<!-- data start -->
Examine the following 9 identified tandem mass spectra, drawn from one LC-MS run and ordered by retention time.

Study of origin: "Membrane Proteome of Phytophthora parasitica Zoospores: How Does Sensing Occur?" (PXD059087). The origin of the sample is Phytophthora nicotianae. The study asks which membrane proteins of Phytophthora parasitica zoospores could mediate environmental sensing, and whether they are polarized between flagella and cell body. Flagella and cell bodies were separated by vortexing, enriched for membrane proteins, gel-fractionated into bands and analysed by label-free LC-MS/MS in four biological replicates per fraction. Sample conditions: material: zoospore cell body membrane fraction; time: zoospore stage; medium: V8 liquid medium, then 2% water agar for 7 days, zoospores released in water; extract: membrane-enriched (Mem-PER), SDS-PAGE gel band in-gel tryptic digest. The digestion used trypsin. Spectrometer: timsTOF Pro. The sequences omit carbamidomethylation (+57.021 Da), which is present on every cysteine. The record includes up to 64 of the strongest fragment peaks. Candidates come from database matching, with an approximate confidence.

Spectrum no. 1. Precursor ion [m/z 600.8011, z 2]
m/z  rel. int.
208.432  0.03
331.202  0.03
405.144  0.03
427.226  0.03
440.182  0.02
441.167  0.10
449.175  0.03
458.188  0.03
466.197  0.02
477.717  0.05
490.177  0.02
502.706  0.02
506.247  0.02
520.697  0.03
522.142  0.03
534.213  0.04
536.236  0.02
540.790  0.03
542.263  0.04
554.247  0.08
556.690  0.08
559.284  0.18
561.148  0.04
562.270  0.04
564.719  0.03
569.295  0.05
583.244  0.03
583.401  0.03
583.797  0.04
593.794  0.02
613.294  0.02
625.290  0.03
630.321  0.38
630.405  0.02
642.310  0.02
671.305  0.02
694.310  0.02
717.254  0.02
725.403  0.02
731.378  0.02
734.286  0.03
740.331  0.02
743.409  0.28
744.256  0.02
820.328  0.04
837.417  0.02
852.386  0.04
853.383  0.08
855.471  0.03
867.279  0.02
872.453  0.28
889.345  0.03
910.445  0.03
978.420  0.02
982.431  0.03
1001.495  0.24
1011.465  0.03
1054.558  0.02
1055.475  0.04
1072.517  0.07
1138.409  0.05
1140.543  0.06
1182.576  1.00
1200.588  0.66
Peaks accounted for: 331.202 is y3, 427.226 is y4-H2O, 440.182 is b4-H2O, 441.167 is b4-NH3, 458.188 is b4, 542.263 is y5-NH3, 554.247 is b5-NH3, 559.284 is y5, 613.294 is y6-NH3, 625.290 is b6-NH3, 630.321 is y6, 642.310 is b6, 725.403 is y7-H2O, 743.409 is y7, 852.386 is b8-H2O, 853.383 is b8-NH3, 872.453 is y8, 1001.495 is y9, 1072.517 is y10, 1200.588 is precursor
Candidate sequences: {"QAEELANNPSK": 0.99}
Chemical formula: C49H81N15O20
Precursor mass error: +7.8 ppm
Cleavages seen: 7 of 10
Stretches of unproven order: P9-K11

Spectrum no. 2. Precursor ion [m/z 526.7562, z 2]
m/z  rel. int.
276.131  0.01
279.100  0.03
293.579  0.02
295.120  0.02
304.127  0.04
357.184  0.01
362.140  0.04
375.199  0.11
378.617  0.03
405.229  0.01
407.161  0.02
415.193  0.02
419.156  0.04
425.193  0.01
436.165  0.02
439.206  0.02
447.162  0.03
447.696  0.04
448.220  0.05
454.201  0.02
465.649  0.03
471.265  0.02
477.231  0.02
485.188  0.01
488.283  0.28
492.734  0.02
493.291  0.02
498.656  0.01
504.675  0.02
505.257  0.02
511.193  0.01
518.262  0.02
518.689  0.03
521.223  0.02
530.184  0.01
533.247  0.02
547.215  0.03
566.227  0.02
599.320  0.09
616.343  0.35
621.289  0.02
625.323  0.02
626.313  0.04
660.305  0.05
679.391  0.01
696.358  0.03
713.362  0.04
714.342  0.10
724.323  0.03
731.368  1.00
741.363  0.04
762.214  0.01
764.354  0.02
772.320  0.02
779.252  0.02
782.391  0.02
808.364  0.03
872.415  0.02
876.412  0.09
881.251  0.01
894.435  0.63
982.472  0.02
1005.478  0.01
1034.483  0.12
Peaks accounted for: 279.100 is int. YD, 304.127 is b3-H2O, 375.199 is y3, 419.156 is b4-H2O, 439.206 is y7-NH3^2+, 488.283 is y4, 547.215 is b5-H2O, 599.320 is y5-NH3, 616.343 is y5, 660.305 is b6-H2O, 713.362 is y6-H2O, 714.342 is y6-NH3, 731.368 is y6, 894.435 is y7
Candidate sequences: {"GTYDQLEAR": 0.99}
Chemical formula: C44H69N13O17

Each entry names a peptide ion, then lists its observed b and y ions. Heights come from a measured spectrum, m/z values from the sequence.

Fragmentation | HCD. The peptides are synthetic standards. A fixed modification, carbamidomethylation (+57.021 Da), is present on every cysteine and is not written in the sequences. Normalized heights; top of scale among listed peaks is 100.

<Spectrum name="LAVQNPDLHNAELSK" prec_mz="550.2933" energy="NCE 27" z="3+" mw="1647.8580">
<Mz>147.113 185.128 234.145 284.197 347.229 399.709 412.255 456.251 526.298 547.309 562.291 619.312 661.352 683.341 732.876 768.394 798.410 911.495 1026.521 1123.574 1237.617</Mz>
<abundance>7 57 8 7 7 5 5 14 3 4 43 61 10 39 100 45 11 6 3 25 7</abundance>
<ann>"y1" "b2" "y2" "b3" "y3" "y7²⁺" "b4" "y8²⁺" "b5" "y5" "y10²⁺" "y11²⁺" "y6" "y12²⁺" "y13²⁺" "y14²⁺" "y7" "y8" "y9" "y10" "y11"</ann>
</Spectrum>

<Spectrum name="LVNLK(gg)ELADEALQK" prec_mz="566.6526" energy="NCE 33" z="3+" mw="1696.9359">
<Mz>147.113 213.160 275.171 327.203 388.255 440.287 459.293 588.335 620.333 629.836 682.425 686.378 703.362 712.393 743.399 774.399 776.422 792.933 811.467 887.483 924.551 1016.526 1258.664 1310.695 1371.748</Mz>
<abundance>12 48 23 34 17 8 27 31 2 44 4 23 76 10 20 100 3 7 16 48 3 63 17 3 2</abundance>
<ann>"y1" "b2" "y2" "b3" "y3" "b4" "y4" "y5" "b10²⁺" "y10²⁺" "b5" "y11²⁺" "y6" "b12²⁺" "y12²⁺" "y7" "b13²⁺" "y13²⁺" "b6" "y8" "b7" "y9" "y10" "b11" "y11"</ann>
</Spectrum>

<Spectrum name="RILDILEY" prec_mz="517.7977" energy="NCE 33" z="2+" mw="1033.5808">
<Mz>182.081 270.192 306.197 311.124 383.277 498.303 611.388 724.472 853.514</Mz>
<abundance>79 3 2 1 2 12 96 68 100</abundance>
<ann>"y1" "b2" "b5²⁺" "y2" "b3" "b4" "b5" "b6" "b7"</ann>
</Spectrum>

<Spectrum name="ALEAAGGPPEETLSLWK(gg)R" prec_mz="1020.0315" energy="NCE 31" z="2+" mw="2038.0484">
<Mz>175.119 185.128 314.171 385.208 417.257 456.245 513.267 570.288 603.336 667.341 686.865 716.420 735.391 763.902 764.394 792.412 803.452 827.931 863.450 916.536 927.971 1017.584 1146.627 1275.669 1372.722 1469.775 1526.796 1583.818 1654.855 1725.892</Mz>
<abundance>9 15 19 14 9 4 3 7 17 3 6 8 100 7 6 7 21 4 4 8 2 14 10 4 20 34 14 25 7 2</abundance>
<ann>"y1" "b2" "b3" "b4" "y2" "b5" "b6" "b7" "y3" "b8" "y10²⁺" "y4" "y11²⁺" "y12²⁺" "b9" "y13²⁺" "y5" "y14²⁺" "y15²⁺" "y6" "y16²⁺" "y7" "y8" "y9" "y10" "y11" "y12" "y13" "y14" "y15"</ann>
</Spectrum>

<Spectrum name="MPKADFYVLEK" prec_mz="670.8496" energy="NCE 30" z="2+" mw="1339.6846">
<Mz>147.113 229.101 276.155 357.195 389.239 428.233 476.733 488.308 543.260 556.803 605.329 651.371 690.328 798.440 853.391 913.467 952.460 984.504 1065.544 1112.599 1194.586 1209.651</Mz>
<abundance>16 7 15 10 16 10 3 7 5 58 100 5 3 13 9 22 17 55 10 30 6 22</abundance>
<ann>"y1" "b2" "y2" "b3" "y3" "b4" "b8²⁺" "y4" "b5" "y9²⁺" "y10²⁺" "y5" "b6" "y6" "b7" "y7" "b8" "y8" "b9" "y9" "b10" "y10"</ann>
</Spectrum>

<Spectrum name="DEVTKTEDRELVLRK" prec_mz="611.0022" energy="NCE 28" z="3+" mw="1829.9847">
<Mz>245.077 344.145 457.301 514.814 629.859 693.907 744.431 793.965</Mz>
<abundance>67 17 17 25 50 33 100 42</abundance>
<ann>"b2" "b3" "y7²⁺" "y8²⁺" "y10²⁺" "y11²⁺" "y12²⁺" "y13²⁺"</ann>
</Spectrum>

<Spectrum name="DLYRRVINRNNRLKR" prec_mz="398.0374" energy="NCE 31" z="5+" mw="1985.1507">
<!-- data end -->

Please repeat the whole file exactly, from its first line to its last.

Examine the following 9 identified tandem mass spectra, drawn from one LC-MS run and ordered by retention time.

Study of origin: "Membrane Proteome of Phytophthora parasitica Zoospores: How Does Sensing Occur?" (PXD059087). The origin of the sample is Phytophthora nicotianae. The study asks which membrane proteins of Phytophthora parasitica zoospores could mediate environmental sensing, and whether they are polarized between flagella and cell body. Flagella and cell bodies were separated by vortexing, enriched for membrane proteins, gel-fractionated into bands and analysed by label-free LC-MS/MS in four biological replicates per fraction. Sample conditions: material: zoospore cell body membrane fraction; time: zoospore stage; medium: V8 liquid medium, then 2% water agar for 7 days, zoospores released in water; extract: membrane-enriched (Mem-PER), SDS-PAGE gel band in-gel tryptic digest. The digestion used trypsin. Spectrometer: timsTOF Pro. The sequences omit carbamidomethylation (+57.021 Da), which is present on every cysteine. The record includes up to 64 of the strongest fragment peaks. Candidates come from database matching, with an approximate confidence.

Spectrum no. 1. Precursor ion [m/z 600.8011, z 2]
m/z  rel. int.
208.432  0.03
331.202  0.03
405.144  0.03
427.226  0.03
440.182  0.02
441.167  0.10
449.175  0.03
458.188  0.03
466.197  0.02
477.717  0.05
490.177  0.02
502.706  0.02
506.247  0.02
520.697  0.03
522.142  0.03
534.213  0.04
536.236  0.02
540.790  0.03
542.263  0.04
554.247  0.08
556.690  0.08
559.284  0.18
561.148  0.04
562.270  0.04
564.719  0.03
569.295  0.05
583.244  0.03
583.401  0.03
583.797  0.04
593.794  0.02
613.294  0.02
625.290  0.03
630.321  0.38
630.405  0.02
642.310  0.02
671.305  0.02
694.310  0.02
717.254  0.02
725.403  0.02
731.378  0.02
734.286  0.03
740.331  0.02
743.409  0.28
744.256  0.02
820.328  0.04
837.417  0.02
852.386  0.04
853.383  0.08
855.471  0.03
867.279  0.02
872.453  0.28
889.345  0.03
910.445  0.03
978.420  0.02
982.431  0.03
1001.495  0.24
1011.465  0.03
1054.558  0.02
1055.475  0.04
1072.517  0.07
1138.409  0.05
1140.543  0.06
1182.576  1.00
1200.588  0.66
Peaks accounted for: 331.202 is y3, 427.226 is y4-H2O, 440.182 is b4-H2O, 441.167 is b4-NH3, 458.188 is b4, 542.263 is y5-NH3, 554.247 is b5-NH3, 559.284 is y5, 613.294 is y6-NH3, 625.290 is b6-NH3, 630.321 is y6, 642.310 is b6, 725.403 is y7-H2O, 743.409 is y7, 852.386 is b8-H2O, 853.383 is b8-NH3, 872.453 is y8, 1001.495 is y9, 1072.517 is y10, 1200.588 is precursor
Candidate sequences: {"QAEELANNPSK": 0.99}
Chemical formula: C49H81N15O20
Precursor mass error: +7.8 ppm
Cleavages seen: 7 of 10
Stretches of unproven order: P9-K11

Spectrum no. 2. Precursor ion [m/z 526.7562, z 2]
m/z  rel. int.
276.131  0.01
279.100  0.03
293.579  0.02
295.120  0.02
304.127  0.04
357.184  0.01
362.140  0.04
375.199  0.11
378.617  0.03
405.229  0.01
407.161  0.02
415.193  0.02
419.156  0.04
425.193  0.01
436.165  0.02
439.206  0.02
447.162  0.03
447.696  0.04
448.220  0.05
454.201  0.02
465.649  0.03
471.265  0.02
477.231  0.02
485.188  0.01
488.283  0.28
492.734  0.02
493.291  0.02
498.656  0.01
504.675  0.02
505.257  0.02
511.193  0.01
518.262  0.02
518.689  0.03
521.223  0.02
530.184  0.01
533.247  0.02
547.215  0.03
566.227  0.02
599.320  0.09
616.343  0.35
621.289  0.02
625.323  0.02
626.313  0.04
660.305  0.05
679.391  0.01
696.358  0.03
713.362  0.04
714.342  0.10
724.323  0.03
731.368  1.00
741.363  0.04
762.214  0.01
764.354  0.02
772.320  0.02
779.252  0.02
782.391  0.02
808.364  0.03
872.415  0.02
876.412  0.09
881.251  0.01
894.435  0.63
982.472  0.02
1005.478  0.01
1034.483  0.12
Peaks accounted for: 279.100 is int. YD, 304.127 is b3-H2O, 375.199 is y3, 419.156 is b4-H2O, 439.206 is y7-NH3^2+, 488.283 is y4, 547.215 is b5-H2O, 599.320 is y5-NH3, 616.343 is y5, 660.305 is b6-H2O, 713.362 is y6-H2O, 714.342 is y6-NH3, 731.368 is y6, 894.435 is y7
Candidate sequences: {"GTYDQLEAR": 0.99}
Chemical formula: C44H69N13O17

Each entry names a peptide ion, then lists its observed b and y ions. Heights come from a measured spectrum, m/z values from the sequence.

Fragmentation | HCD. The peptides are synthetic standards. A fixed modification, carbamidomethylation (+57.021 Da), is present on every cysteine and is not written in the sequences. Normalized heights; top of scale among listed peaks is 100.

<Spectrum name="LAVQNPDLHNAELSK" prec_mz="550.2933" energy="NCE 27" z="3+" mw="1647.8580">
<Mz>147.113 185.128 234.145 284.197 347.229 399.709 412.255 456.251 526.298 547.309 562.291 619.312 661.352 683.341 732.876 768.394 798.410 911.495 1026.521 1123.574 1237.617</Mz>
<abundance>7 57 8 7 7 5 5 14 3 4 43 61 10 39 100 45 11 6 3 25 7</abundance>
<ann>"y1" "b2" "y2" "b3" "y3" "y7²⁺" "b4" "y8²⁺" "b5" "y5" "y10²⁺" "y11²⁺" "y6" "y12²⁺" "y13²⁺" "y14²⁺" "y7" "y8" "y9" "y10" "y11"</ann>
</Spectrum>

<Spectrum name="LVNLK(gg)ELADEALQK" prec_mz="566.6526" energy="NCE 33" z="3+" mw="1696.9359">
<Mz>147.113 213.160 275.171 327.203 388.255 440.287 459.293 588.335 620.333 629.836 682.425 686.378 703.362 712.393 743.399 774.399 776.422 792.933 811.467 887.483 924.551 1016.526 1258.664 1310.695 1371.748</Mz>
<abundance>12 48 23 34 17 8 27 31 2 44 4 23 76 10 20 100 3 7 16 48 3 63 17 3 2</abundance>
<ann>"y1" "b2" "y2" "b3" "y3" "b4" "y4" "y5" "b10²⁺" "y10²⁺" "b5" "y11²⁺" "y6" "b12²⁺" "y12²⁺" "y7" "b13²⁺" "y13²⁺" "b6" "y8" "b7" "y9" "y10" "b11" "y11"</ann>
</Spectrum>

<Spectrum name="RILDILEY" prec_mz="517.7977" energy="NCE 33" z="2+" mw="1033.5808">
<Mz>182.081 270.192 306.197 311.124 383.277 498.303 611.388 724.472 853.514</Mz>
<abundance>79 3 2 1 2 12 96 68 100</abundance>
<ann>"y1" "b2" "b5²⁺" "y2" "b3" "b4" "b5" "b6" "b7"</ann>
</Spectrum>

<Spectrum name="ALEAAGGPPEETLSLWK(gg)R" prec_mz="1020.0315" energy="NCE 31" z="2+" mw="2038.0484">
<Mz>175.119 185.128 314.171 385.208 417.257 456.245 513.267 570.288 603.336 667.341 686.865 716.420 735.391 763.902 764.394 792.412 803.452 827.931 863.450 916.536 927.971 1017.584 1146.627 1275.669 1372.722 1469.775 1526.796 1583.818 1654.855 1725.892</Mz>
<abundance>9 15 19 14 9 4 3 7 17 3 6 8 100 7 6 7 21 4 4 8 2 14 10 4 20 34 14 25 7 2</abundance>
<ann>"y1" "b2" "b3" "b4" "y2" "b5" "b6" "b7" "y3" "b8" "y10²⁺" "y4" "y11²⁺" "y12²⁺" "b9" "y13²⁺" "y5" "y14²⁺" "y15²⁺" "y6" "y16²⁺" "y7" "y8" "y9" "y10" "y11" "y12" "y13" "y14" "y15"</ann>
</Spectrum>

<Spectrum name="MPKADFYVLEK" prec_mz="670.8496" energy="NCE 30" z="2+" mw="1339.6846">
<Mz>147.113 229.101 276.155 357.195 389.239 428.233 476.733 488.308 543.260 556.803 605.329 651.371 690.328 798.440 853.391 913.467 952.460 984.504 1065.544 1112.599 1194.586 1209.651</Mz>
<abundance>16 7 15 10 16 10 3 7 5 58 100 5 3 13 9 22 17 55 10 30 6 22</abundance>
<ann>"y1" "b2" "y2" "b3" "y3" "b4" "b8²⁺" "y4" "b5" "y9²⁺" "y10²⁺" "y5" "b6" "y6" "b7" "y7" "b8" "y8" "b9" "y9" "b10" "y10"</ann>
</Spectrum>

<Spectrum name="DEVTKTEDRELVLRK" prec_mz="611.0022" energy="NCE 28" z="3+" mw="1829.9847">
<Mz>245.077 344.145 457.301 514.814 629.859 693.907 744.431 793.965</Mz>
<abundance>67 17 17 25 50 33 100 42</abundance>
<ann>"b2" "b3" "y7²⁺" "y8²⁺" "y10²⁺" "y11²⁺" "y12²⁺" "y13²⁺"</ann>
</Spectrum>

<Spectrum name="DLYRRVINRNNRLKR" prec_mz="398.0374" energy="NCE 31" z="5+" mw="1985.1507">